God’s instruction warns us away from unproductive or destructive thoughts and behavior. Instead, it steers us toward great reward. We experience that reward in this life, as living God’s way leads to much joy and a lot less heartache or anxiety. But we also look forward to the greatest reward, which is eternal fellowship with the Lord.
To experience that divine fellowship, we need to become holy and righteous (Hebrews 12:14). God’s instruction helps us learn how. Of course, in our human strength we are unable to completely live by God’s instruction. We keep being distracted and led astray by temptations and circumstances, as well as self-will. That is why God sent the Holy Spirit to live within us and empower us. As God through Ezekiel promises us, “I will give them singleness of heart and put a new spirit within them. I will take away their hearts of stone and give them tender hearts instead, so they will obey my laws and regulations. Then they will truly be my people, and I will be their God” (Ezekiel 11:19-20).
When I was learning how to play piano as a child, my piano teacher taught and showed me how to do it. She taught me how to hold my hands, how to place them on the keys, which finger to use on what keys, and all the various techniques of playing the piano. I could have argued with her, thinking I knew better, or I could have resisted because I didn’t like to do it the way she wanted me to. By doing that, I would have forfeited my ability to learn to play the piano. She was a good teacher and taught me the right way to play. Learning from her enabled me to mature in music.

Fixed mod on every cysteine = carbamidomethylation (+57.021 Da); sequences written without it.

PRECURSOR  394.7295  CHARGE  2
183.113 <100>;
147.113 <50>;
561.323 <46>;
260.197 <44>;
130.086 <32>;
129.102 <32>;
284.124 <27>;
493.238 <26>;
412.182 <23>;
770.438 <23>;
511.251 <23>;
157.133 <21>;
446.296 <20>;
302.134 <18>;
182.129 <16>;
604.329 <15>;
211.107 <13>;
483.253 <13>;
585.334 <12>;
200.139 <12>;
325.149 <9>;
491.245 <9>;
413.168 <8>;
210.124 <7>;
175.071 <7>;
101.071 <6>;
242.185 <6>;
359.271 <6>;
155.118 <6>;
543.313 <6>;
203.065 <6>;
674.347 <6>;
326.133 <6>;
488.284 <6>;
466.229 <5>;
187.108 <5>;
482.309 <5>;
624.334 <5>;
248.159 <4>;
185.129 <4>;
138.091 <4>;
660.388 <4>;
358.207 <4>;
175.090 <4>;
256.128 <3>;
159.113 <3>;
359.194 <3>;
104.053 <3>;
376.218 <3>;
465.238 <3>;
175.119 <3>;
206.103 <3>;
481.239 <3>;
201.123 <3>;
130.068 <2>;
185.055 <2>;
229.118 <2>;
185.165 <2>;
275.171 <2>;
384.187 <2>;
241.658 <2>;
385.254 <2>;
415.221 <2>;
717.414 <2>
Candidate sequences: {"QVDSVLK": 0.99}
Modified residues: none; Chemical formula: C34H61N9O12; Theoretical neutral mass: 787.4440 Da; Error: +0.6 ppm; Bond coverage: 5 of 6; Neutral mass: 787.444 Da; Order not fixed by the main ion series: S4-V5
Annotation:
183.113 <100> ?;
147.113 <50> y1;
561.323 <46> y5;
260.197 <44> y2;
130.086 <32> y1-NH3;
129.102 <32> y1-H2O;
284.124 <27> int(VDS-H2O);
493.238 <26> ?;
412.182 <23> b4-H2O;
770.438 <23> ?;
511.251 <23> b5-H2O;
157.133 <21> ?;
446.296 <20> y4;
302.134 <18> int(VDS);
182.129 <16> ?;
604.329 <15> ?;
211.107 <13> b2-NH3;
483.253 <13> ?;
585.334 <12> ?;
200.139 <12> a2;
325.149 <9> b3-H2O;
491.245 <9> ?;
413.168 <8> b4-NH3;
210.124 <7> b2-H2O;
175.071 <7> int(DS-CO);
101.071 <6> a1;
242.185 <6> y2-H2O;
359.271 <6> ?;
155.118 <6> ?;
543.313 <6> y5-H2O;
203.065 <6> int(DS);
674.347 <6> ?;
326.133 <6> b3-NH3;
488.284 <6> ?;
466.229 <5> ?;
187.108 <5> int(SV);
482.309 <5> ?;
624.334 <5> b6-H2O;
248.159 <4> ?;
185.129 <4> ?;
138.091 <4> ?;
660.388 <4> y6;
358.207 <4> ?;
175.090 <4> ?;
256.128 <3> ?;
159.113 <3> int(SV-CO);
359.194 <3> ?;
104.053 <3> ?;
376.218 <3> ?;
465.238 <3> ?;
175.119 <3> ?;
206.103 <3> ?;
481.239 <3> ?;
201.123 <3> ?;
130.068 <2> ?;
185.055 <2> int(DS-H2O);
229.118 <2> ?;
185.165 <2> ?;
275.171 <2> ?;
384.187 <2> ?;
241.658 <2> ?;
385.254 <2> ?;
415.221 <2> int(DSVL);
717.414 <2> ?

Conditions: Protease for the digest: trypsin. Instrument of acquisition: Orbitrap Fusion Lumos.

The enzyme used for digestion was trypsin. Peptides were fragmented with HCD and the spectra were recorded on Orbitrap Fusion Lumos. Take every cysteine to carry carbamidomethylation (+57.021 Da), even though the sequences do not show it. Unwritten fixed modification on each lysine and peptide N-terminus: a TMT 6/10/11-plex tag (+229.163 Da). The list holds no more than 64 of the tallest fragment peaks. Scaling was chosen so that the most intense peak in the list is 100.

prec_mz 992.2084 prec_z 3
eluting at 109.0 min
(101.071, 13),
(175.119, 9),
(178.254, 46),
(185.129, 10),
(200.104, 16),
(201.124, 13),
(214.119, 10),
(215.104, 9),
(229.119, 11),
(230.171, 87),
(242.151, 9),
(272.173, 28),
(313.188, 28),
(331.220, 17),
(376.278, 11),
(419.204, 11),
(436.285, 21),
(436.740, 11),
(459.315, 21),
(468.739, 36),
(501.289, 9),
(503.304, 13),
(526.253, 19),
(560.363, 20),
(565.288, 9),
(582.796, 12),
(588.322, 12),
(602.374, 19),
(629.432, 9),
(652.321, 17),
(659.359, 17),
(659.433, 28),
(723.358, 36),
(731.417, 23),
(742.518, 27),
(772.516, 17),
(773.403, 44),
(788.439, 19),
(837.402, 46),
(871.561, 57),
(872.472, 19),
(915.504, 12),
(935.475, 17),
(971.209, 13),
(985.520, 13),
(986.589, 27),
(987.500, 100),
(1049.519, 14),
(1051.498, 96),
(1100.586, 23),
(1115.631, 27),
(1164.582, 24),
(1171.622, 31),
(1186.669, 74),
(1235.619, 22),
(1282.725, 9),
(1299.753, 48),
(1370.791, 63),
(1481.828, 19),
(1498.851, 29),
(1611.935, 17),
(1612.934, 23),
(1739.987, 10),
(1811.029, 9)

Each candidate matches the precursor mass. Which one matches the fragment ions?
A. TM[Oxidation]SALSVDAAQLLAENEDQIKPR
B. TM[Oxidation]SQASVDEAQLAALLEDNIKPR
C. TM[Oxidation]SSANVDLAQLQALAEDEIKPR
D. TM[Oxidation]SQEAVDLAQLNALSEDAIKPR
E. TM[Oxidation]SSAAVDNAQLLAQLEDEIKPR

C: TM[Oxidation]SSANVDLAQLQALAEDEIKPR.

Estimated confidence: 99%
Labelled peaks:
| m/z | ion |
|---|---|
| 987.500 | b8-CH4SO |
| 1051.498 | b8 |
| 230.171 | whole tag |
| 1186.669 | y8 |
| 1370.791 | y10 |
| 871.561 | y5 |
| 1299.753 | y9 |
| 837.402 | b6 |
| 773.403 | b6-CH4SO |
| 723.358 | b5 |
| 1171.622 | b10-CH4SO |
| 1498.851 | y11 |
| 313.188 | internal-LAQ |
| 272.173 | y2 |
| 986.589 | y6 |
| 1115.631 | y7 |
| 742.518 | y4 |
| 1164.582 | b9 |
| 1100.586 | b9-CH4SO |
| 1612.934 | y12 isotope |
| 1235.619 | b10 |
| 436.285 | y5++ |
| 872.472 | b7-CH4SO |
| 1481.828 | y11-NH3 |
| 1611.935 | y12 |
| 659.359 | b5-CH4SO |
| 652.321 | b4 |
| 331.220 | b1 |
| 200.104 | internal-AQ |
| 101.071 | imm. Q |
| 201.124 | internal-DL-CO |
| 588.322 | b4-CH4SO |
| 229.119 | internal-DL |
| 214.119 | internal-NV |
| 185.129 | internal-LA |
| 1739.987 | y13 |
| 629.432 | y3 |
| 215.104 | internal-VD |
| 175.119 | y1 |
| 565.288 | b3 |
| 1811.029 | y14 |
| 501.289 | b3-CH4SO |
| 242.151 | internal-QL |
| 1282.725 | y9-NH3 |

In the same way, God is a good teacher. He is the one to be trusted above all others. His Word sets out how to live a godly life. Living that way yields a lot of benefits and enables us to mature as a person. We can resist and rebel, but we are then hurting mainly ourselves and those we love. By cooperating with the Holy Spirit, we can learn and put into practice God’s instruction.
We can start with the Ten Commandments: honor and respect God, give him our highest allegiance, observe a day of rest and worship, honor our parents, do not murder, do not commit adultery, do not steal, do not bear false testimony against another, and do not covet what belongs to someone else.
We can go on from this foundation to explore the breadth and depth of God’s wisdom in all of Scripture, learning from the examples of the lives recorded there, as well as from the teaching found in its pages. We have a lifetime, and perhaps an eternity, of learning to live God’s way and being transformed into the likeness of Christ. Only so can we become all that God made us to be.
Thomas Lambrecht is a United Methodist clergyperson and the vice president of Good News.